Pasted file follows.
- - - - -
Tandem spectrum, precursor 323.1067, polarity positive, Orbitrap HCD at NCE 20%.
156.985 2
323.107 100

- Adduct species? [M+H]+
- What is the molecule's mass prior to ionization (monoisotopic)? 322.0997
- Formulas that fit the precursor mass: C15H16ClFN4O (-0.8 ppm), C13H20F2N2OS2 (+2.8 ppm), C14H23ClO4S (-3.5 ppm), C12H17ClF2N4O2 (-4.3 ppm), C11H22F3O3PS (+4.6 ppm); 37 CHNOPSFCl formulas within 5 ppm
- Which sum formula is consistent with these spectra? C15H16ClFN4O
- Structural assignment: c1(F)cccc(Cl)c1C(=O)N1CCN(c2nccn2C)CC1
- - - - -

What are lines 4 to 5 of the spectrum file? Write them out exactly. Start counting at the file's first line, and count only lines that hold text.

- Adduct species? [M+H]+
- What is the molecule's mass prior to ionization (monoisotopic)? 322.0997